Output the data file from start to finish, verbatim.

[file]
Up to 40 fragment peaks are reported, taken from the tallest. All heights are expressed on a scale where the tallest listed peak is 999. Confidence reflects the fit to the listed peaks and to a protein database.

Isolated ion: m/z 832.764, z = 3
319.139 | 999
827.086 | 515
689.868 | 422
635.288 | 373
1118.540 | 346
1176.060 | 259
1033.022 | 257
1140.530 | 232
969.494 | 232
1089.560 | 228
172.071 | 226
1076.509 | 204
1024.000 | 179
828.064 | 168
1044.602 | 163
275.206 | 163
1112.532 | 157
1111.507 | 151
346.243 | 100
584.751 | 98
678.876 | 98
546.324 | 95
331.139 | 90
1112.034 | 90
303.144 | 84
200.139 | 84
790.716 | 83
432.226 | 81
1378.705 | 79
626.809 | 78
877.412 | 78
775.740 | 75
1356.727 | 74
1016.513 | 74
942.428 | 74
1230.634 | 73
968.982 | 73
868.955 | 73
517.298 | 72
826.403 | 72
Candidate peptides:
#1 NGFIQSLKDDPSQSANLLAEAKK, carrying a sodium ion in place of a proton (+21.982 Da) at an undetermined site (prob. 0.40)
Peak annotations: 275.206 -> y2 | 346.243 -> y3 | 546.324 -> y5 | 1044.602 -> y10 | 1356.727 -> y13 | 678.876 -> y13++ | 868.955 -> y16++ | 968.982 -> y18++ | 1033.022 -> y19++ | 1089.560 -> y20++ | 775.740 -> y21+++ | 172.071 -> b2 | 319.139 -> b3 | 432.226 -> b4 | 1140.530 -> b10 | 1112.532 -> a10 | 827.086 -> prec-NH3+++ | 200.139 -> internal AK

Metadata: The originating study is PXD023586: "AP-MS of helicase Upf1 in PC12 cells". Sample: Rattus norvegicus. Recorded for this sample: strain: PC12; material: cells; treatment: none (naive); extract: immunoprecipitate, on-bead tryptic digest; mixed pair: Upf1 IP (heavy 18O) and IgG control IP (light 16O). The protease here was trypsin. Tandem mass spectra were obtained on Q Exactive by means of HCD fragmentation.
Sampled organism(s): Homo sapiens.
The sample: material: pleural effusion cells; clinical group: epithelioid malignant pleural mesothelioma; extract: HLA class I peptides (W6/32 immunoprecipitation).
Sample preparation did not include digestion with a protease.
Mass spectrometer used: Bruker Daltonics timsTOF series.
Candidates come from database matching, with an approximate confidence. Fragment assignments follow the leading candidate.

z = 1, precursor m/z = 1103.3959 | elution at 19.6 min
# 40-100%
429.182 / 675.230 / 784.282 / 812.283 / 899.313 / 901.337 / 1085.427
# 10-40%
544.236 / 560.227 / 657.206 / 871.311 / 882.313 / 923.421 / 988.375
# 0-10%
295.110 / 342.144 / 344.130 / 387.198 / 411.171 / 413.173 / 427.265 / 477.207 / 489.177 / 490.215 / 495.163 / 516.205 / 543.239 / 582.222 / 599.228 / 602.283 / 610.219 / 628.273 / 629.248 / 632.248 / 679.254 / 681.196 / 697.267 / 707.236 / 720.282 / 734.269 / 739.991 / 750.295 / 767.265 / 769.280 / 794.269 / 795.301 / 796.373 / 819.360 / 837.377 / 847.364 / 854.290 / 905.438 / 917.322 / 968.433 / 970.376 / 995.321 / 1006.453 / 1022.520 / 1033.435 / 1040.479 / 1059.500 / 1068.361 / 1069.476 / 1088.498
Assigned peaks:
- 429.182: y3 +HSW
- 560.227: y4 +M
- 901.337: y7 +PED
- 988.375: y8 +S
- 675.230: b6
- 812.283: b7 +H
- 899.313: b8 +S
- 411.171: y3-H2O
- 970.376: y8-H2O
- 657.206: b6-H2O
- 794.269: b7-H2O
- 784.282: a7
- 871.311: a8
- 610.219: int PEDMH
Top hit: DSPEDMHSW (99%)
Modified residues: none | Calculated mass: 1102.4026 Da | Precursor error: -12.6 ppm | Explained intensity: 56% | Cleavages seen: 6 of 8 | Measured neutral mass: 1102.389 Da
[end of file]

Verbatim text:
Up to 40 fragment peaks are reported, taken from the tallest. All heights are expressed on a scale where the tallest listed peak is 999. Confidence reflects the fit to the listed peaks and to a protein database.

Isolated ion: m/z 832.764, z = 3
319.139 | 999
827.086 | 515
689.868 | 422
635.288 | 373
1118.540 | 346
1176.060 | 259
1033.022 | 257
1140.530 | 232
969.494 | 232
1089.560 | 228
172.071 | 226
1076.509 | 204
1024.000 | 179
828.064 | 168
1044.602 | 163
275.206 | 163
1112.532 | 157
1111.507 | 151
346.243 | 100
584.751 | 98
678.876 | 98
546.324 | 95
331.139 | 90
1112.034 | 90
303.144 | 84
200.139 | 84
790.716 | 83
432.226 | 81
1378.705 | 79
626.809 | 78
877.412 | 78
775.740 | 75
1356.727 | 74
1016.513 | 74
942.428 | 74
1230.634 | 73
968.982 | 73
868.955 | 73
517.298 | 72
826.403 | 72
Candidate peptides:
#1 NGFIQSLKDDPSQSANLLAEAKK, carrying a sodium ion in place of a proton (+21.982 Da) at an undetermined site (prob. 0.40)
Peak annotations: 275.206 -> y2 | 346.243 -> y3 | 546.324 -> y5 | 1044.602 -> y10 | 1356.727 -> y13 | 678.876 -> y13++ | 868.955 -> y16++ | 968.982 -> y18++ | 1033.022 -> y19++ | 1089.560 -> y20++ | 775.740 -> y21+++ | 172.071 -> b2 | 319.139 -> b3 | 432.226 -> b4 | 1140.530 -> b10 | 1112.532 -> a10 | 827.086 -> prec-NH3+++ | 200.139 -> internal AK

Metadata: The originating study is PXD023586: "AP-MS of helicase Upf1 in PC12 cells". Sample: Rattus norvegicus. Recorded for this sample: strain: PC12; material: cells; treatment: none (naive); extract: immunoprecipitate, on-bead tryptic digest; mixed pair: Upf1 IP (heavy 18O) and IgG control IP (light 16O). The protease here was trypsin. Tandem mass spectra were obtained on Q Exactive by means of HCD fragmentation.
Sampled organism(s): Homo sapiens.
The sample: material: pleural effusion cells; clinical group: epithelioid malignant pleural mesothelioma; extract: HLA class I peptides (W6/32 immunoprecipitation).
Sample preparation did not include digestion with a protease.
Mass spectrometer used: Bruker Daltonics timsTOF series.
Candidates come from database matching, with an approximate confidence. Fragment assignments follow the leading candidate.

z = 1, precursor m/z = 1103.3959 | elution at 19.6 min
# 40-100%
429.182 / 675.230 / 784.282 / 812.283 / 899.313 / 901.337 / 1085.427
# 10-40%
544.236 / 560.227 / 657.206 / 871.311 / 882.313 / 923.421 / 988.375
# 0-10%
295.110 / 342.144 / 344.130 / 387.198 / 411.171 / 413.173 / 427.265 / 477.207 / 489.177 / 490.215 / 495.163 / 516.205 / 543.239 / 582.222 / 599.228 / 602.283 / 610.219 / 628.273 / 629.248 / 632.248 / 679.254 / 681.196 / 697.267 / 707.236 / 720.282 / 734.269 / 739.991 / 750.295 / 767.265 / 769.280 / 794.269 / 795.301 / 796.373 / 819.360 / 837.377 / 847.364 / 854.290 / 905.438 / 917.322 / 968.433 / 970.376 / 995.321 / 1006.453 / 1022.520 / 1033.435 / 1040.479 / 1059.500 / 1068.361 / 1069.476 / 1088.498
Assigned peaks:
- 429.182: y3 +HSW
- 560.227: y4 +M
- 901.337: y7 +PED
- 988.375: y8 +S
- 675.230: b6
- 812.283: b7 +H
- 899.313: b8 +S
- 411.171: y3-H2O
- 970.376: y8-H2O
- 657.206: b6-H2O
- 794.269: b7-H2O
- 784.282: a7
- 871.311: a8
- 610.219: int PEDMH
Top hit: DSPEDMHSW (99%)
Modified residues: none | Calculated mass: 1102.4026 Da | Precursor error: -12.6 ppm | Explained intensity: 56% | Cleavages seen: 6 of 8 | Measured neutral mass: 1102.389 Da